The rest of the colony fussed and fawned over the various spoils the regiment had brought back. Young ants piled underneath a strip of metal. Workers began immediately taking the stretchy strips of black and building them into the walls of their home. But the ant who led the expedition stood above them all with his gleaming champagne-colored toy.
It was empty in the middle, just enough to give him a small measure of privacy when he laid it flat on its side. He would trace the inside of the circle with his antennae, letting its smooth, lustrous finish tickle his senses. It did not have the dazzling impressiveness of his first find, but it had a quiet simplicity that won him over.
It was decided then and there that there would be still another expedition the next day. That there was more to be had, and that the colony could thrive and prosper with even more materials to both delight and protect them. In the meantime, all of the ant’s brothers and sisters turned over each new treasure to plumb its hidden depths.
Nothing jumped back at them like that first object, but each had its own secrets. The metal octagon had a twisting middle, a flow of grooves with bits of dirt caked on. A little transparent chunk of some hard material had little black strands, almost like a spider’s silk, running through it. Even his own shining rounded prize seemed to have some imprint on the inside. Some little wisps, lines that faded in the darker parts of the colony, tickled the treasure’s interior.
The next day, the ant went out again, this time with three-hundred of his fellow brethren, determined to bring back even more useful, interesting items for the family. He caught the same smells, and when he saw the towering oak tree in the distance, he knew he had once again found the source of all their wonderful goods. But when the regiment advanced to the spot, they were all shocked by what they saw.
The area was picked clean. No more crumpled cuts of metal or plastic about. Nothing soft or luminescent to catch their eye. Even the behemoth with its bulging veins was gone. How, he didn’t know, but the site of all their glory had been captured before they could get another bite at the apple.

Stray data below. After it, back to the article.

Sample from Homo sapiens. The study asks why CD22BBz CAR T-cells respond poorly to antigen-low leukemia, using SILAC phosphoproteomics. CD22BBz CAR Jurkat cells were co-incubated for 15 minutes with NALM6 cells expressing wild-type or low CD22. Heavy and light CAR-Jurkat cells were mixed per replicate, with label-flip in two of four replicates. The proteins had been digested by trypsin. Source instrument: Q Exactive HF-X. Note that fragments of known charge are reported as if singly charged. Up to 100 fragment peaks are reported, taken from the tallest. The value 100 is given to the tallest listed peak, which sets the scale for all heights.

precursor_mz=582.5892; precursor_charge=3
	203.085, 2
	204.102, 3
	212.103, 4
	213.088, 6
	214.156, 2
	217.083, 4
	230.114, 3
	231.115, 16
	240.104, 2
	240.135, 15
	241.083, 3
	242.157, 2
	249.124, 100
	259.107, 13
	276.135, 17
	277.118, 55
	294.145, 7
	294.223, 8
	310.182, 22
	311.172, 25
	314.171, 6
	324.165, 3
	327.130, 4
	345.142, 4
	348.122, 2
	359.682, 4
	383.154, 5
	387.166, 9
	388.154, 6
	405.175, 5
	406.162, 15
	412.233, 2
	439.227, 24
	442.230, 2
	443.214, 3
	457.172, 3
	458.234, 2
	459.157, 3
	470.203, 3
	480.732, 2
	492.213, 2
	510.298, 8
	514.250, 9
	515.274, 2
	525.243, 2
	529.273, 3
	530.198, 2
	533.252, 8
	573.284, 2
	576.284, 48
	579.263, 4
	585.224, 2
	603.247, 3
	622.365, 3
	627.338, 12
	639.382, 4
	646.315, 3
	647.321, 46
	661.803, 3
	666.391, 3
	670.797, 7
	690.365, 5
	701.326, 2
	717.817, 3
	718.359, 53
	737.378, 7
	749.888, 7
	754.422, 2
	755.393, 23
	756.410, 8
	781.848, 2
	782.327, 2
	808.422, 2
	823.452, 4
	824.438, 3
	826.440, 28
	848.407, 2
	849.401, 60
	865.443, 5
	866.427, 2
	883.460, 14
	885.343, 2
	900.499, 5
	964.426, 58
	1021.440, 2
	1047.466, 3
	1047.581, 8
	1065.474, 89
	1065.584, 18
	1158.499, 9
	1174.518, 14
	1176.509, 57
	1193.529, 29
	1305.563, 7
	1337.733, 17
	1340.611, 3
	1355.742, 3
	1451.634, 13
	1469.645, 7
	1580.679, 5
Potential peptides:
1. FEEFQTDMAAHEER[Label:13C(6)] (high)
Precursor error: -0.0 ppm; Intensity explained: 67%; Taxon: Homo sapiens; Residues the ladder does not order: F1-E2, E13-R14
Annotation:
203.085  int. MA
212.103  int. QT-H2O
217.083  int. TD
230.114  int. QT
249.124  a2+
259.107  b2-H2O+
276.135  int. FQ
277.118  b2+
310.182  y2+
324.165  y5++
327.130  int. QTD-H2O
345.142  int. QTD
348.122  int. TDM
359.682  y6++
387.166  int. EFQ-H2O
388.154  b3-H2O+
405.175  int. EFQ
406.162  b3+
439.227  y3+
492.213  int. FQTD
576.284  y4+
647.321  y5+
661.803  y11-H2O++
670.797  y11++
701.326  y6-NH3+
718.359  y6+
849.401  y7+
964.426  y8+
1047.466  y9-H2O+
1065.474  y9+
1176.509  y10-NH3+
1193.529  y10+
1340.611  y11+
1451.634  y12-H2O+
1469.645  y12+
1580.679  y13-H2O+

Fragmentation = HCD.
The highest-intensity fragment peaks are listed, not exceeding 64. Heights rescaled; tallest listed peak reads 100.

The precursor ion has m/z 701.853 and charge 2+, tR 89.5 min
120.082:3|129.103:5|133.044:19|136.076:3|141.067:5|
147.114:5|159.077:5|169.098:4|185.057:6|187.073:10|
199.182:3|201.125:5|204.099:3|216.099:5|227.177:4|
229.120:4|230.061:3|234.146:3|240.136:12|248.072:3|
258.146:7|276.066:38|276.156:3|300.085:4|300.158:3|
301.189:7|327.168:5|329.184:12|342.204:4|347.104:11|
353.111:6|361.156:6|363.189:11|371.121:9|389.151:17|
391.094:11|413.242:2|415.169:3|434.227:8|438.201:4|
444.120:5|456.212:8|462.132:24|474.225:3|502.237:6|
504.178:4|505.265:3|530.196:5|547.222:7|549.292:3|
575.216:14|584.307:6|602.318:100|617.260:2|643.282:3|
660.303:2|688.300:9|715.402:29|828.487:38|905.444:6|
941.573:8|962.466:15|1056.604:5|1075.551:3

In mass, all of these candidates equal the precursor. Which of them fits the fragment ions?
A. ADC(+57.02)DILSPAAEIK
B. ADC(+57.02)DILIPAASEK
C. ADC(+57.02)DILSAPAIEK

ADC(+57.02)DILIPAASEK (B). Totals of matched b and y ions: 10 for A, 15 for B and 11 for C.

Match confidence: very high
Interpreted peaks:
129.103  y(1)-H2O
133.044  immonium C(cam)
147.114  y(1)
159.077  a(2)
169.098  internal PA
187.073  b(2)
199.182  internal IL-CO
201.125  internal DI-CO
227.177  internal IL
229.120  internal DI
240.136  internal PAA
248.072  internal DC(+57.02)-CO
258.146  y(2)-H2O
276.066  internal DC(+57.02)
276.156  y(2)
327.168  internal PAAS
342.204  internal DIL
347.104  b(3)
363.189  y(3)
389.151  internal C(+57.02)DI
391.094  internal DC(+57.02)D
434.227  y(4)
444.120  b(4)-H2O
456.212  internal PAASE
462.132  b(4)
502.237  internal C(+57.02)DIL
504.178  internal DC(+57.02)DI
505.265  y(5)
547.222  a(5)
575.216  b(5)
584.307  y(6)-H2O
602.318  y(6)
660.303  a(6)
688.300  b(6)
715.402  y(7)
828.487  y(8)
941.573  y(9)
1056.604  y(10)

The other ants started shoving him. He had led them on a fool’s errand. He must have forgotten where it was. But he was sure. He knew the scent. He knew the tree. The tree, that was it. Before they could overtake him, he ran to the base of the tree and chased down the same root that had led him to yesterday’s prize. He followed it to the same expanse of sinew he’d found before. And there, in the clump of tightly spun oak and unforgiving dirt, he found one last treasure to bring back. It was different than all the others they’d seen.
It was still big. Large enough that he had to strain to yank it up out of his resting place. But it felt different. It was cold, and yet somehow spongy. It felt familiar but similarly alien to him. It had the strangest scent on it, the remnant of something intoxicating, but at the same time blended with the hints of something repugnant. At the top, it was hard, like the solid pieces of the first object they’d found. It had an opening at the bottom, quite unlike the rest of the object. He poked his head in, and called the others over to help him carry it back.
The team carried the mystery object back to the colony, where it was placed in the middle of the floor, right where the first item had rested. The ants again swarmed all over it, crawling on the supple surface that covered most the item, poking along the hard covering at the top, or exploring the strange opening at the bottom, poking deeper and deeper into its tiny crevices. All of sudden, something overtook the whole group. They began biting and tearing at his prize.
Destroying it piece by piece, the swarm started to rip it apart. They worked around the solid cover on top, cutting into the yielding cushion that comprised most of it.
This was his punishment. It had to be.